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From James Todd <james.t...@eng.sun.com>
Subject Re: config diag, etc
Date Wed, 04 Aug 1999 01:49:50 GMT

comments included,

- james

rubys@us.ibm.com wrote:
> 
> If I read these diagrams correctly, both the administrative tool on the client
> and even the presentation and service interfaces are completely unaware of the
> data representation.  All requests are routed through one of two EJB interfaces.
> 
> In my mind, this:
> 
> 1) pretty much rules out sharing of implementation with the base Apache team
> which to date has found no need to launch a JVM, let alone host an EJB.

hmmm ... is it not so that any application (tool, client) could request
config information vi a known uri? with this model, the client need not
be java based at all. it simply must be able get/post http requests,
read/
write the appropriate data and mantain a session id.

now, if we're discussing the "tightly coupled" configuration scenario
(the dotted lines around tomcat) then 1) this is pretty much what tomcat
does today and 2) it is 100% java.

i did not finish this diagram. i have not shown all possible paths
(there are a bit many options, which is good, as it stands). i did
not mean to imply that apache, for example, needs to embedd the config
lib (ie the "tightly coupled" scenario). i should add to the diagram
that apache, for example, could interact with the config service via
http/s connecting with the servlet handler of the config service.

> 
> 2) complicates the task of producing a single configuration tool which aspires
> to configure the entire server, as some of the information collected from the
> user will have to be handled the Apache way, and the remainder the TomCat way.

i don't see the complication.

i think the "client-to-data" mapping should best be relegated to the
client element making the request (ie tool, tomcat, apache).

that said, there is the possibilty of providing some "pass through"
data (eg xml) from repositor (far right of diagram) to the requestor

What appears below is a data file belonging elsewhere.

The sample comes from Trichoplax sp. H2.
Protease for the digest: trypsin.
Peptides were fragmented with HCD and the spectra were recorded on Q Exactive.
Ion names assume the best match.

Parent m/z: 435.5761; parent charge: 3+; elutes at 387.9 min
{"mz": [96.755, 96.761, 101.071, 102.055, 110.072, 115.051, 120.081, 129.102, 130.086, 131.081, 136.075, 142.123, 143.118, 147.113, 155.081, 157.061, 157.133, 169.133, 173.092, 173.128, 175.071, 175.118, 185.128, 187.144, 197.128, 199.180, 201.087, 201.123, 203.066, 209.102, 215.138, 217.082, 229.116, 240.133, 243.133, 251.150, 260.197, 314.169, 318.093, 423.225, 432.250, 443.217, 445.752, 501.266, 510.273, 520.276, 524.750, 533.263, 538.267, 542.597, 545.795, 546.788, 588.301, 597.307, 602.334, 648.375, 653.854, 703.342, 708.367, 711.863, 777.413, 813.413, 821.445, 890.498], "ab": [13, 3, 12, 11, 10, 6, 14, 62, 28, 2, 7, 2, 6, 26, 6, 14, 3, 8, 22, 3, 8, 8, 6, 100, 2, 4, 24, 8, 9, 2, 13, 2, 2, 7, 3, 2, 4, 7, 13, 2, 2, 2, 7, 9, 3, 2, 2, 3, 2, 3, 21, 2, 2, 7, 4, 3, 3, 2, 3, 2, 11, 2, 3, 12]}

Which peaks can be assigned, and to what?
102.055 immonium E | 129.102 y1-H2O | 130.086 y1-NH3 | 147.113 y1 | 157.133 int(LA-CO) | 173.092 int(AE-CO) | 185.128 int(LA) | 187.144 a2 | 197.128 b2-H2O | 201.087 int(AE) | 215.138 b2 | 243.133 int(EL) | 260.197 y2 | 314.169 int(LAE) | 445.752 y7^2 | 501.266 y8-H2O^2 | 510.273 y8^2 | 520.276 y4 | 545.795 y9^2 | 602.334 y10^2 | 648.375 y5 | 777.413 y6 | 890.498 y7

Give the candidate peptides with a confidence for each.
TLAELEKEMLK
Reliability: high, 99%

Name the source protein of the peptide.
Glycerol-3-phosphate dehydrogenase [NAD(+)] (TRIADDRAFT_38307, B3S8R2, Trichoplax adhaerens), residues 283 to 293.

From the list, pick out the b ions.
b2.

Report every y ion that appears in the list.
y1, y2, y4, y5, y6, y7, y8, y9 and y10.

(far left) but up to this point in time i have laid on the table well
defined config data based on tomcat's definition to date ... which is
probably a prettly small subset of apache config, for example.

> 
> 2) pretty much rules out the configuration tool taking advantage of any
> knowledge that the internal format is XML.  There are a lot of technologies
> which will provide considerable assistance if this were reversed.

we haven't really discussed message formats to date. why is it not
possible to pass xml text over http to/from the config service by
the tool clients? in fact, as we look at this further, i believe the
two "service" tiers will meld into one ... this is the point troy and
i are pondering at this moment.

> 
> I find the thoughts recently posted by Stefano Mazzocchi considerably more
> appealing.  I'll paraphrase them thus:
> 
> 1) XML Format = good.

yes

> 2) DOM API = good

yep

> 3) Apache integration = good

in addition to other clients ... eg tomcat. there are a couple of other
pure java http servers at the table here as well. i think alot can be
discovered by factoring in a smallish application to better see the
details apart from the implemenation ... my perspective.

> 
> There seem to be those who are intent on pursuing a standalone TomCat, and view
> Apache configuration as explicitly "out of scope".  I personally think this is

your words not mine. i have never thought of apache config as out of
scope
here.

> both unnecessary and unfortunate.  I believe that we can agree on a core set of
> either data formats or interfaces that satisfy three different configurations:
> (1) standalone Apache (no servlet), (2) standalone TomCat (no Apache), and full
> (3) jakarta.apache (Apache web server + Jakarta servlet+JSP) implementations.

agreed on the breakdown. i personally have seen nothing to date
stating otherwise.

> 
> And I believe that this would fall pretty much along the lines spelled out by
> Stefano.

ok ... but i'm not sure how anything that has been presented from
my perspetive is in contrast to what you or stefano has stated.
help me out here. i actually think perspectives are quite aligned
compared to the early ramblings on this list. i really don't see
how my posting is contrary. can you list the details which concern
you with which i can discuss. i believe i've done a fair job at
addressing your concerns up until this point.

> 
> The corrections required to the config diagrams posted would be pretty simple:
> there would need to be some lines from the client admin tools and/or the
> presentation JSPs directly to the configuration parser (xml).

assuming your talking about the "tightly coupled" (put another way,
the "not a remote service") scenario. if so, then i'd agree. that
said, i'm really not a big proponent of the "tightly coupled" scenario
to begin with but i do believe it should be accounted for, hence the
reason i stubbed it in the diag without describing it to the fullest.
my bad.

> 
> Note: a standalone TomCat server would certainly need to have code that fills
> the void left by the removal of Apache.  This could certainly include EJB
> encapsulation of the configuration file formats.

assuming we're talking about a "distributed config service" ...

not in all cases. if the config service servlet where to serve up
xml content (or some other format) i'm not sure what is to be gained
by introducing an ejb layer in tomcat when all it need to do is 1)
obtain the config data and 2) set the appropriate internal hooks.
there's really not much more going on at this layer then that.

> 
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